This page was made with major contributions from The National Cooperative Business Association CLUSA International’s blog on the same topic

Seven Cooperative Principles

Voluntary and Open Membership:
Any person who is willing to accept the responsibilities of co-op membership and who wishes to use the services of a cooperative is welcome to become a member. There is no discrimination based on any factors including, but not limited to, race, ethnicity, gender, sexual orientation, religion, political affiliation, income level, occupation, etc.

Read our blog on this principle here

Democratic Member Control:
Co-ops are controlled by their members. Members have control over setting policies for the co-op and making decisions for the cooperative.

Read our blog on this principle here


Member Economic Participation:
Members contribute to the capital of the co-op democratically and equitably. Most of the capital of a co-op remains the property of the co-op and isn’t redistributed to members.

Read our blog on this principle here

Autonomy and Independence:
Co-ops are meant to be autonomous and democratically controlled, meaning they aren’t subject to control by outside organizations.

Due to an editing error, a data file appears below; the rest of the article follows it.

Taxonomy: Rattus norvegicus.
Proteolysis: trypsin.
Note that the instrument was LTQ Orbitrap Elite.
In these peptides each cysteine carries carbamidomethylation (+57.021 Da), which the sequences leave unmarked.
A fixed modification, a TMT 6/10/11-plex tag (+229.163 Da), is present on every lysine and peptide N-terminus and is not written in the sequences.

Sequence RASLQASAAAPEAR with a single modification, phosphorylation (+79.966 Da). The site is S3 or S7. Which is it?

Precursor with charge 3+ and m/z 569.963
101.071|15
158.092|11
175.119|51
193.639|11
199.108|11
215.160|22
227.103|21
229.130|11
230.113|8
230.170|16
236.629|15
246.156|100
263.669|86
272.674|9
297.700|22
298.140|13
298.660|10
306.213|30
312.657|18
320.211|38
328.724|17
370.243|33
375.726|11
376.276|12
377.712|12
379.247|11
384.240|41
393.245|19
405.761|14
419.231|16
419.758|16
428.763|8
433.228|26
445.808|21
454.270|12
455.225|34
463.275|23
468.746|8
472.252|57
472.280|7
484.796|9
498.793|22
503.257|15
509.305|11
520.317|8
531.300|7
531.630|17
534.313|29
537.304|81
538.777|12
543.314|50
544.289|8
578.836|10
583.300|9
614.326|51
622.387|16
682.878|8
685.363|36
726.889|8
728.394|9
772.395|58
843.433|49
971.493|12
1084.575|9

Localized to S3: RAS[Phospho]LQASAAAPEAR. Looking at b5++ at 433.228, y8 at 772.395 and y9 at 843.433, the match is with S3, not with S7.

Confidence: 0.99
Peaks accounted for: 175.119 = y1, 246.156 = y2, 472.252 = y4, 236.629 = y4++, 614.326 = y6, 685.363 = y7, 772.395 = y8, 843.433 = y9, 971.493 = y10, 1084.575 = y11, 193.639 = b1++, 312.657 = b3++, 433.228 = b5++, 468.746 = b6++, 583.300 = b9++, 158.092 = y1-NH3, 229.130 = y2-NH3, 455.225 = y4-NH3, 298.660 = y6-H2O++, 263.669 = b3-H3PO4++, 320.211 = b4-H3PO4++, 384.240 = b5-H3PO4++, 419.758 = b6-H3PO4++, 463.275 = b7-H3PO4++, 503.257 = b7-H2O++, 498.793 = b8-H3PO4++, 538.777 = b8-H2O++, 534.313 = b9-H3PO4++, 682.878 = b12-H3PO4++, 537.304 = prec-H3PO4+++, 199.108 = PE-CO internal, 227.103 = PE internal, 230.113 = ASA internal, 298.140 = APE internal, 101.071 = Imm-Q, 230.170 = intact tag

Read our blog on this principle here

Education, Training and Information:
A cooperative provides education and training to members and board members to allow them to contribute to the development of the co-op. Cooperatives also seek to inform and educate the public about the mission and operation of a co-op.

Read our blog on this principle here

Cooperation among Cooperatives:
Co-ops will often work together, creating regional, national and international structures that help to improve the community and create a better world.

Read our blog on this principle here

Concern for Community:
The policies approved by the members of a cooperative should help to develop the community around the co-op in a sustainable way.

Read our blog on this principle here

Proposed 8th Principle: Diversity, Equity and Inclusion:
For years, co-ops worldwide have contemplated the addition of an eighth Cooperative Principle to formally endorse diversity, equity, and inclusion (DEI), complementing the seven principles recognized by the International Cooperative Alliance (ICA). Recognizing the significance of this change, National Co+op Grocers (NCG) and numerous US credit unions have wholeheartedly embraced this new principle, demonstrating their unwavering support for its recognition by the ICA.

Here at the Davis Food Co-op, we stand proudly alongside NCG and the broader cooperative community in advocating for the incorporation of diversity, equity, and inclusion as an integral principle. We firmly believe that by fostering an environment that embraces DEI, we can build stronger, more resilient cooperative enterprises that uplift and empower every member.